Tomorrowland Movie Review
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Tomorrowland is a place where imagination is your only limitation.
After a brief introduction by one of the main characters, Frank (George Clooney), we’re told a very interesting story about Frank’s childhood and what lead him to a place called Tomorrowland. He doesn’t find this place on his own though. He has a bit of assistance in getting there after an encounter at the 1964 World’s Fair in New York. This help comes in the form of a young girl who goes by the name Athena (Raffey Cassidy) who seems keen on the idea of introducing Frank to a whole new world where you can make all of your dreams come true. Another of the main characters, Casey (Britt Robertson) also gets her say in what, and how she is led to the same land. As it turns out, their lives are intertwined and they’re destined to play a major part in the survival of the human race.
Director Brad Bird does an admirable job in bringing a living breathing Tomorrowland to life. The visuals are pretty amazing and, at times, I actually wondered what the experience might have been like in 3D. It’s probably for the best though that it wasn’t. The characters introduced throughout the movie were colorful, quirky and fun. Recalling memories of actually visiting Tomorrowland at Magic Kingdom, this movie experience feels similar in regards to supporting characters, as well as the landscape of the futuristic land.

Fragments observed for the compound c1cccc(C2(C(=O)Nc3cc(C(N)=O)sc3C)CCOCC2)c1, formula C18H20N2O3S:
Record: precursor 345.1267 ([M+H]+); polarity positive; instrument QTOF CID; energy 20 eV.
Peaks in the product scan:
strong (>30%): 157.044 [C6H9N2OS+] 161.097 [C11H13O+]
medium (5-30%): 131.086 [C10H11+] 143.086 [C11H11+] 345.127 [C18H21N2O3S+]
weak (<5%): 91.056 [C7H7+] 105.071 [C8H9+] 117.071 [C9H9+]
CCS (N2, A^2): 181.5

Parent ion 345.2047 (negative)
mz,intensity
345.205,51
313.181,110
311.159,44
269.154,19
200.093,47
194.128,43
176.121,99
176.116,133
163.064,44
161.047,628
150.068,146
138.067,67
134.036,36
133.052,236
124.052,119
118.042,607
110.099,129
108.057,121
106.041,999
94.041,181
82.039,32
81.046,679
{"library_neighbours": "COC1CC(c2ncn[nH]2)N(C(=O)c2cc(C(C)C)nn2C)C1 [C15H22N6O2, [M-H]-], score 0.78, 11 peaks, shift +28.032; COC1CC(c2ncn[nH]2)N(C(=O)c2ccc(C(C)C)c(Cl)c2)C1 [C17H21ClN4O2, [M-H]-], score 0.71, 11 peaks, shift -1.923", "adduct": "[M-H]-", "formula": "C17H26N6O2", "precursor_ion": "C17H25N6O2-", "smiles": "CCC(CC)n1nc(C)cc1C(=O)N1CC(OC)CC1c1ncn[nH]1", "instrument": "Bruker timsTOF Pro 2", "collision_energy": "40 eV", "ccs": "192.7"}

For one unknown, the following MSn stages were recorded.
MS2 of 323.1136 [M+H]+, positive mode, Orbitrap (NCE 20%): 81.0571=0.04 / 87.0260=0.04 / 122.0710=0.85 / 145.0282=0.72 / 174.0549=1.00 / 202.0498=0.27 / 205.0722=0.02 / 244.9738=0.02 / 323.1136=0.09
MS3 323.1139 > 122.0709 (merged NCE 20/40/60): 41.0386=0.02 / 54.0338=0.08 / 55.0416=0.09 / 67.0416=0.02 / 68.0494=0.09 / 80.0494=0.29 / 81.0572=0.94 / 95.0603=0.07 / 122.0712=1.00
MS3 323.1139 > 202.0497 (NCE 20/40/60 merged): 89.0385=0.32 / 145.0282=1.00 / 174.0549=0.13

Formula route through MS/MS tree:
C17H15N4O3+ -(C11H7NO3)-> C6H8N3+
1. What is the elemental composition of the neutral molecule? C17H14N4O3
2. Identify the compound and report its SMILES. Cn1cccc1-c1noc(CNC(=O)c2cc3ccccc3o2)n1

On the acting side of things, George Clooney does a nice job of facilitating, and not overshadowing his lesser experienced co-stars. Britt Robertson, who has more of a small screen presence than a main co-star in a big budget feature, does quite well in portraying her character. The one actor who somewhat steals the show from a performance perspective in Tomorrowland is Raffey Cassidy who plays Athena. She displays quite the acting range throughout the film based on how her character is called to behave. Other actors of note include Hugh Laurie (House M.D.), Keegan-Michael Key (Key and Peele), Kathryn Hahn (Parks and Recreation) and Tim McGraw (Grammy Award winning country music artist).
The concept of Tomorrowland is both its blessing and curse. On the plus side of things it’s wondrous and does a decent job of capturing the imagination of the audience and, for some, bringing them back to a time when thinking “what if” brought smiles to their faces. On the downside of things the story is somewhat dated thanks to the plethora of sci-fi movies that have brought us a bigger, better and more “wow-worthy” tomorrow. Couple that with the fact that story is a little long as far as runtime goes, and you’ve got yourself a movie that will cause interest to slightly wane, causing some detachment.
A 130 minute runtime for a rated PG Disney movie really doesn’t make for a winning combination formula. It’s possible that its box office numbers could be affected due to this as it may be a decent film without a clear cut demographic (think Martin Scorsese’s 2011 film Hugo). As it stands though, Tomorrowland is an entertaining movie and is definitely worth checking out as long as you pack some patience for the younger viewers. Just say no to sugary sweets and soda pop at the concession stands and you’re well on your way.